If the opening song is in the style of 'The Kiss' then the second is in the style of that other sort of Cure song - the paean to the drunken gothic girl at a party, lips stained crimson with red wine bouncing off the walls and how she makes Big Bob feel all happy inside. Basically it is in the style of 'Catch' or 'Perfect Girl'. (Their other sort of song, obviously, is about when the drink and drugs wear off and Bob wakes up on the floor next to the same girl and how terrible this makes him feel.) This time it's called 'The Only One' and I can't be the only one who thought they'd already done a song called this. (Ditto 'The Scream'.) There's another style of song on show here as well, the one about going mad at a party on drugs before he's met the gothic girl. This is called 'Freakshow' and would have benefitted from the crisp pop approach of 'Six Different Ways' or the straight up rock attack of 'Never Enough'.
But by the time you get to the fifth track, 'Siren Song' you start realising what a punishing experience listening to this album is. The Cure have been around for so long, they shouldn't be falling into such basic traps as overdoing the compression. You shouldn't feel like you have to take a nap half way through an album. To some people it will feel like they are being immersed in the song; that its very fibres are wrapping round the listener. To me it sounds like I'm in a nightclub and just about to be sick. Ironically, this is what The Cure actually sound like to some people - gusty festival winds blowing their sound left and right, distorted by the spangle of drugs and the fug of drink. In some cases the songs prosper in spite of the audio obstacles thrown in their path. 'The Real Snow White' is a beautiful track, a dark take on Andrew Marvell's 'To His Coy Mistress' and one of the few songs where it doesn't feel like Porl Thompson's prodigious guitar skills aren't being rinsed straight off the tapes by lashings of FX.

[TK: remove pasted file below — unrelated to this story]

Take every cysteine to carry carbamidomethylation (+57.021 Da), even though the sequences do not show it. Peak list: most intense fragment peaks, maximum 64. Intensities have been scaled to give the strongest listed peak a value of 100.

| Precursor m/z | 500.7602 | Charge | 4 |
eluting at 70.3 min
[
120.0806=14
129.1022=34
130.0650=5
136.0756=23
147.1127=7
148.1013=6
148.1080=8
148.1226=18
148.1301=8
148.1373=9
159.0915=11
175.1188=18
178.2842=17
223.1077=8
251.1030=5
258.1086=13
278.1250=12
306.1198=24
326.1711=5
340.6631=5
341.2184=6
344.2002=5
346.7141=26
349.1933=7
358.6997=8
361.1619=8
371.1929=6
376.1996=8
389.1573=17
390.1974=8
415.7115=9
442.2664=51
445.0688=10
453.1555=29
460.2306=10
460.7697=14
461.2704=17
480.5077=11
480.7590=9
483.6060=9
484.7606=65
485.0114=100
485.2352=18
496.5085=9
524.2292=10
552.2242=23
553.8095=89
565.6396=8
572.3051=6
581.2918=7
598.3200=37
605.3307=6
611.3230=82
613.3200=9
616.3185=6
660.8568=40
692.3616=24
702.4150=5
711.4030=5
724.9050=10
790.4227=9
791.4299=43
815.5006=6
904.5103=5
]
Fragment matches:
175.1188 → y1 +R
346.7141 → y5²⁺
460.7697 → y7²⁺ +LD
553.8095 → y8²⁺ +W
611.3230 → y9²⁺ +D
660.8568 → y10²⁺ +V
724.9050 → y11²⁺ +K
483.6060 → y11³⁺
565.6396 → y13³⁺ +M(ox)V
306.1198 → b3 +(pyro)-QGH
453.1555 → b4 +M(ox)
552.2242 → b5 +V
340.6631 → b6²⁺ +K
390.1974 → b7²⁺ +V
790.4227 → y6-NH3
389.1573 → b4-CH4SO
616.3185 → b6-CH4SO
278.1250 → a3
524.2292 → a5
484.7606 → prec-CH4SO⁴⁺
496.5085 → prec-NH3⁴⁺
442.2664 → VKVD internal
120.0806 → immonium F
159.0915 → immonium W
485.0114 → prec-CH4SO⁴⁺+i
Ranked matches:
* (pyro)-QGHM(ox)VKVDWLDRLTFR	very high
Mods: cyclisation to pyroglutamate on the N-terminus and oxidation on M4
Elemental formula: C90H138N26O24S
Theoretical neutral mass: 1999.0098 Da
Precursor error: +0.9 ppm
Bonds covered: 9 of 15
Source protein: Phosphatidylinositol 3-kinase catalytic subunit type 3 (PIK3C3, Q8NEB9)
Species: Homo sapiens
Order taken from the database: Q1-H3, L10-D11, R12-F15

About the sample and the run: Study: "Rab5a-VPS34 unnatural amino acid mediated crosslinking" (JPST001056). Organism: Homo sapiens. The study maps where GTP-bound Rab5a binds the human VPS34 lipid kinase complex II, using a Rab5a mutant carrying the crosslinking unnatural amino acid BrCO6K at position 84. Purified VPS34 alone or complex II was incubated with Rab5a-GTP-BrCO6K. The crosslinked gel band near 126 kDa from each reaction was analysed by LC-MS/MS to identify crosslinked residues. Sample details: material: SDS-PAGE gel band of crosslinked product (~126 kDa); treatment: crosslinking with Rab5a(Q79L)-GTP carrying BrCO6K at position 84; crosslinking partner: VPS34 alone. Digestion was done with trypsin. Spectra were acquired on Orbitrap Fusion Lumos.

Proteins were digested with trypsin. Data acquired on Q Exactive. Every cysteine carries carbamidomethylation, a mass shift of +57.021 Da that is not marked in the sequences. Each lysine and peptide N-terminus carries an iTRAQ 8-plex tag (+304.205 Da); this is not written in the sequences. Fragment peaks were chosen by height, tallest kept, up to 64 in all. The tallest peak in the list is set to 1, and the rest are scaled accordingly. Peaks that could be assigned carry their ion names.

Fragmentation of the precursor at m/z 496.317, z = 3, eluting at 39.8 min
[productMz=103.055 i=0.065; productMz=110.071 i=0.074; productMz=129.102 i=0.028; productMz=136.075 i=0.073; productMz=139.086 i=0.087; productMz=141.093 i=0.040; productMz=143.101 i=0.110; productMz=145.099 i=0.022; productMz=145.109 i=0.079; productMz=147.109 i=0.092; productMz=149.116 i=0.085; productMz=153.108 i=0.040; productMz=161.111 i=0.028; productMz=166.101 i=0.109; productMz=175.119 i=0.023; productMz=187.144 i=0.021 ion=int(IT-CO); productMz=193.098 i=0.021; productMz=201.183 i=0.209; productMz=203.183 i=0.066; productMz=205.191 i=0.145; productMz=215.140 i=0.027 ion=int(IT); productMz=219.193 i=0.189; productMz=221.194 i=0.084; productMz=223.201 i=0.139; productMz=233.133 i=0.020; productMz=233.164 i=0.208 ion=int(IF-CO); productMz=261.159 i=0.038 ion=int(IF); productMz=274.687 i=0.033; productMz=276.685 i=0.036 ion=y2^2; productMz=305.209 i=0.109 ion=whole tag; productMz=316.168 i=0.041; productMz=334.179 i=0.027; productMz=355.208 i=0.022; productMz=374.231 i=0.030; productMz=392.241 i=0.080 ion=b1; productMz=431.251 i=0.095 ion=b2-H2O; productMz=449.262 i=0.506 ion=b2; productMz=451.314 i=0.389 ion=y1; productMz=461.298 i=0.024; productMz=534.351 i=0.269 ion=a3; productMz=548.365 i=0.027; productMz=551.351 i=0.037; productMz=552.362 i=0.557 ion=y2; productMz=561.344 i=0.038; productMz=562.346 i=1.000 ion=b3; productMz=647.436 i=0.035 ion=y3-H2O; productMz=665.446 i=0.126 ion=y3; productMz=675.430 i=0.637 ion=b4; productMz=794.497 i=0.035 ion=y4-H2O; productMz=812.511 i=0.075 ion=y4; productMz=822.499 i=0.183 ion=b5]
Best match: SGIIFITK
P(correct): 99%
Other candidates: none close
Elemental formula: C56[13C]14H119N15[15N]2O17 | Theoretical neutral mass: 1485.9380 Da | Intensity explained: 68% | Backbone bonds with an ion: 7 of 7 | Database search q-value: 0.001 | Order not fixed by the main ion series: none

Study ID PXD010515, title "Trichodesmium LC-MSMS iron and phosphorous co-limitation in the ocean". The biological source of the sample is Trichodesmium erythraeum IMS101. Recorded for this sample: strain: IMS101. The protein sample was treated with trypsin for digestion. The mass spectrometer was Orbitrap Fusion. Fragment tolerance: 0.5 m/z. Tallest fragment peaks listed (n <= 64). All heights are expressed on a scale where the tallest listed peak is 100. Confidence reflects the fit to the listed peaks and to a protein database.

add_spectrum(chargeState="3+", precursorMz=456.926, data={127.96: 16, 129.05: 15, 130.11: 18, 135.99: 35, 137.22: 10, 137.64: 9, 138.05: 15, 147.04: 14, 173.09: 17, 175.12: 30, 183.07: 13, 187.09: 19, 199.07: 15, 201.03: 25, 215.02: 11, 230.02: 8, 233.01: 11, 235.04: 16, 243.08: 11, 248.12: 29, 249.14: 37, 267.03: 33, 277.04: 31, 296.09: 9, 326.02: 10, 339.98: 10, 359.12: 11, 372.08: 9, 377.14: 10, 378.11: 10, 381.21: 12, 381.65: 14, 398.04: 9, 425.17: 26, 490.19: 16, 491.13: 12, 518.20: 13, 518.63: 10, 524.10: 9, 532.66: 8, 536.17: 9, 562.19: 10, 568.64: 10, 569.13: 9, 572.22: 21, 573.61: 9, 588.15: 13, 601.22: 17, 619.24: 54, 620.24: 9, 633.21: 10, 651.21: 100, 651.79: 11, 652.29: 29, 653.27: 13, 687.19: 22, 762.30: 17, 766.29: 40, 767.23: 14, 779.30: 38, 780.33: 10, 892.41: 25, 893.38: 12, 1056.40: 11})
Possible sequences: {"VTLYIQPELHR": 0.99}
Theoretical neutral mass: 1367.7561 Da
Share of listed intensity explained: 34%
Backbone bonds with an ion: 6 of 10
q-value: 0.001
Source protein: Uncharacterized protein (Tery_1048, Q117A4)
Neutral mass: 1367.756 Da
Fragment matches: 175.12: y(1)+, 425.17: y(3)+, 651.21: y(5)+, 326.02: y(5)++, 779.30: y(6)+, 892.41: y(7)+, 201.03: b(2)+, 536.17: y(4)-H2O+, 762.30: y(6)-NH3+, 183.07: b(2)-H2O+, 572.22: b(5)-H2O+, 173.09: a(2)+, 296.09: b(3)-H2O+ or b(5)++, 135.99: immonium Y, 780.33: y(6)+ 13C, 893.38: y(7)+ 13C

But if this is the case then it's hard to believe that a band with a record deal, let alone veterans who have been going for 30 years, could be responsible for something as shoddy sounding as 'The Hungry Ghost', its riff faded and distorted almost beyond recognition by ring modulation and phase until it becomes a tinitus pitched irritant. 'Switch' is another experiment into fooling the listener's brain into thinking that they've had drugs by the use of disorientating effects. But this doesn't take into account that many experiences on drugs are deeply unpleasant. 'The Perfect Boy', somehow, manages to provoke the same sensation in your stomach as that brought on by six pints of Guinness and six cream cakes ingested on a rough channel crossing.
And on it goes. ('Sleep When I'm Dead' is one of the laziest songs they've ever crimped out.) 'The Scream' and 'It's Over' are epic and enjoyable closers but by this time you feel like you've got a digital compression unit lodged in your skull squeezing all of the energy and sense out. The annoying thing is that you know these songs are going to sound good live (I know a few of them do already) and perhaps that's the point. No one buys albums any more, certainly not by The Cure, but plenty are going to go and see them on the next tour. But for someone unashamedly out of touch like myself who still fetishizes the album as the finished product (rather than a collection of individual tracks which are designed to fight their own corner when they come up on shuffle on an iPod) this just isn't good enough.